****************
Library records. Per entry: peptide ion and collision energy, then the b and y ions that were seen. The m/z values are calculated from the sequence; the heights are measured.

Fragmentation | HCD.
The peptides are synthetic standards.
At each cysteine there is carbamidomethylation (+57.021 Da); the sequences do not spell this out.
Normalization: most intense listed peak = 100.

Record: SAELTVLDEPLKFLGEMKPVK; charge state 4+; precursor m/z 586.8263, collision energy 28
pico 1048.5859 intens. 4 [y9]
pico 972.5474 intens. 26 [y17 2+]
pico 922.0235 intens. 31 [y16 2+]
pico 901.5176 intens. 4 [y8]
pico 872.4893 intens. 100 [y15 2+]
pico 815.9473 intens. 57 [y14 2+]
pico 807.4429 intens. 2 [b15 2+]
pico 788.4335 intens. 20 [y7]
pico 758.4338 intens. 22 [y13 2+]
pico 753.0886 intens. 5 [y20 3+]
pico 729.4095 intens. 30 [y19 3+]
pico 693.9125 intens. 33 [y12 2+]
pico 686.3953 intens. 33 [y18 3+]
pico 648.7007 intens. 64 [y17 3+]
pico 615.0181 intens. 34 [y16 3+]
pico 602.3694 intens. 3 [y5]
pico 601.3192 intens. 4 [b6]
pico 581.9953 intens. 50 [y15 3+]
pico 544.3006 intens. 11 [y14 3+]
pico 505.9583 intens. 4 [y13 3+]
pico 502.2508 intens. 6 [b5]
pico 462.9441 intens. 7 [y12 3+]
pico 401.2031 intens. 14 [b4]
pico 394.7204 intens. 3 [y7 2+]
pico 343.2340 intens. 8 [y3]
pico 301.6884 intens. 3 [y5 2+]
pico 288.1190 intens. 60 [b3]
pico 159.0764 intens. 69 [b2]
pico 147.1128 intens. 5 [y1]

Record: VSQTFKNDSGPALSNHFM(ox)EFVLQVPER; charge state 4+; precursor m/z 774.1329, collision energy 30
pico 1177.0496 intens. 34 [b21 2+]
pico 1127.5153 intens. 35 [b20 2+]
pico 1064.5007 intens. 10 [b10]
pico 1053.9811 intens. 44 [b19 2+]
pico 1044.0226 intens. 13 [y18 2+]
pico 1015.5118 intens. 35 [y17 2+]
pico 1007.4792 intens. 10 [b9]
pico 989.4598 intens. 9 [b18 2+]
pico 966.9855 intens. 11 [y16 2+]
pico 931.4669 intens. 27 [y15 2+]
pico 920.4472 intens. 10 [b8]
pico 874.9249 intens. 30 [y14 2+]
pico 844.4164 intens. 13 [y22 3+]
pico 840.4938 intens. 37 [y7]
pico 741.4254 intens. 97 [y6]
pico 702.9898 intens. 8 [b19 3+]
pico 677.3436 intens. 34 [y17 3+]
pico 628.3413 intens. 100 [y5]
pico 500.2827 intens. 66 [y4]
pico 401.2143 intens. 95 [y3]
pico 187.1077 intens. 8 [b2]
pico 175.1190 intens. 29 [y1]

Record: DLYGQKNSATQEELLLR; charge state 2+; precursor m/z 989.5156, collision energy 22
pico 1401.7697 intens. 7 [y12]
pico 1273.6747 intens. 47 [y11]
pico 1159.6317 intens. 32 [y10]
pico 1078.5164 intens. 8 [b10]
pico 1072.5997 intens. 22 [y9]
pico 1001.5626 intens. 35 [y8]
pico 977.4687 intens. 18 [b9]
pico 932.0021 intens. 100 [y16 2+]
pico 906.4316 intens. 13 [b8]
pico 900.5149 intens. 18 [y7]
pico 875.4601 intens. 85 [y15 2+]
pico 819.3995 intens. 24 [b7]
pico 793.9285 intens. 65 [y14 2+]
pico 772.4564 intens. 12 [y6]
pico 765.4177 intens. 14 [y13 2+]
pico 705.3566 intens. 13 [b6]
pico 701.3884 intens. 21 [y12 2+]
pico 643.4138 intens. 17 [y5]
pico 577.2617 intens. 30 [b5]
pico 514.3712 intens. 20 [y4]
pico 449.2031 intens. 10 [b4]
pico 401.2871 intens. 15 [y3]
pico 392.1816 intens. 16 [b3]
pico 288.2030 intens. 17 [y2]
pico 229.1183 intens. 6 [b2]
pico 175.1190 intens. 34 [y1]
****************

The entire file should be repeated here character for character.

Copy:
Library records. Per entry: peptide ion and collision energy, then the b and y ions that were seen. The m/z values are calculated from the sequence; the heights are measured.

Fragmentation | HCD.
The peptides are synthetic standards.
At each cysteine there is carbamidomethylation (+57.021 Da); the sequences do not spell this out.
Normalization: most intense listed peak = 100.

Record: SAELTVLDEPLKFLGEMKPVK; charge state 4+; precursor m/z 586.8263, collision energy 28
pico 1048.5859 intens. 4 [y9]
pico 972.5474 intens. 26 [y17 2+]
pico 922.0235 intens. 31 [y16 2+]
pico 901.5176 intens. 4 [y8]
pico 872.4893 intens. 100 [y15 2+]
pico 815.9473 intens. 57 [y14 2+]
pico 807.4429 intens. 2 [b15 2+]
pico 788.4335 intens. 20 [y7]
pico 758.4338 intens. 22 [y13 2+]
pico 753.0886 intens. 5 [y20 3+]
pico 729.4095 intens. 30 [y19 3+]
pico 693.9125 intens. 33 [y12 2+]
pico 686.3953 intens. 33 [y18 3+]
pico 648.7007 intens. 64 [y17 3+]
pico 615.0181 intens. 34 [y16 3+]
pico 602.3694 intens. 3 [y5]
pico 601.3192 intens. 4 [b6]
pico 581.9953 intens. 50 [y15 3+]
pico 544.3006 intens. 11 [y14 3+]
pico 505.9583 intens. 4 [y13 3+]
pico 502.2508 intens. 6 [b5]
pico 462.9441 intens. 7 [y12 3+]
pico 401.2031 intens. 14 [b4]
pico 394.7204 intens. 3 [y7 2+]
pico 343.2340 intens. 8 [y3]
pico 301.6884 intens. 3 [y5 2+]
pico 288.1190 intens. 60 [b3]
pico 159.0764 intens. 69 [b2]
pico 147.1128 intens. 5 [y1]

Record: VSQTFKNDSGPALSNHFM(ox)EFVLQVPER; charge state 4+; precursor m/z 774.1329, collision energy 30
pico 1177.0496 intens. 34 [b21 2+]
pico 1127.5153 intens. 35 [b20 2+]
pico 1064.5007 intens. 10 [b10]
pico 1053.9811 intens. 44 [b19 2+]
pico 1044.0226 intens. 13 [y18 2+]
pico 1015.5118 intens. 35 [y17 2+]
pico 1007.4792 intens. 10 [b9]
pico 989.4598 intens. 9 [b18 2+]
pico 966.9855 intens. 11 [y16 2+]
pico 931.4669 intens. 27 [y15 2+]
pico 920.4472 intens. 10 [b8]
pico 874.9249 intens. 30 [y14 2+]
pico 844.4164 intens. 13 [y22 3+]
pico 840.4938 intens. 37 [y7]
pico 741.4254 intens. 97 [y6]
pico 702.9898 intens. 8 [b19 3+]
pico 677.3436 intens. 34 [y17 3+]
pico 628.3413 intens. 100 [y5]
pico 500.2827 intens. 66 [y4]
pico 401.2143 intens. 95 [y3]
pico 187.1077 intens. 8 [b2]
pico 175.1190 intens. 29 [y1]

Record: DLYGQKNSATQEELLLR; charge state 2+; precursor m/z 989.5156, collision energy 22
pico 1401.7697 intens. 7 [y12]
pico 1273.6747 intens. 47 [y11]
pico 1159.6317 intens. 32 [y10]
pico 1078.5164 intens. 8 [b10]
pico 1072.5997 intens. 22 [y9]
pico 1001.5626 intens. 35 [y8]
pico 977.4687 intens. 18 [b9]
pico 932.0021 intens. 100 [y16 2+]
pico 906.4316 intens. 13 [b8]
pico 900.5149 intens. 18 [y7]
pico 875.4601 intens. 85 [y15 2+]
pico 819.3995 intens. 24 [b7]
pico 793.9285 intens. 65 [y14 2+]
pico 772.4564 intens. 12 [y6]
pico 765.4177 intens. 14 [y13 2+]
pico 705.3566 intens. 13 [b6]
pico 701.3884 intens. 21 [y12 2+]
pico 643.4138 intens. 17 [y5]
pico 577.2617 intens. 30 [b5]
pico 514.3712 intens. 20 [y4]
pico 449.2031 intens. 10 [b4]
pico 401.2871 intens. 15 [y3]
pico 392.1816 intens. 16 [b3]
pico 288.2030 intens. 17 [y2]
pico 229.1183 intens. 6 [b2]
pico 175.1190 intens. 34 [y1]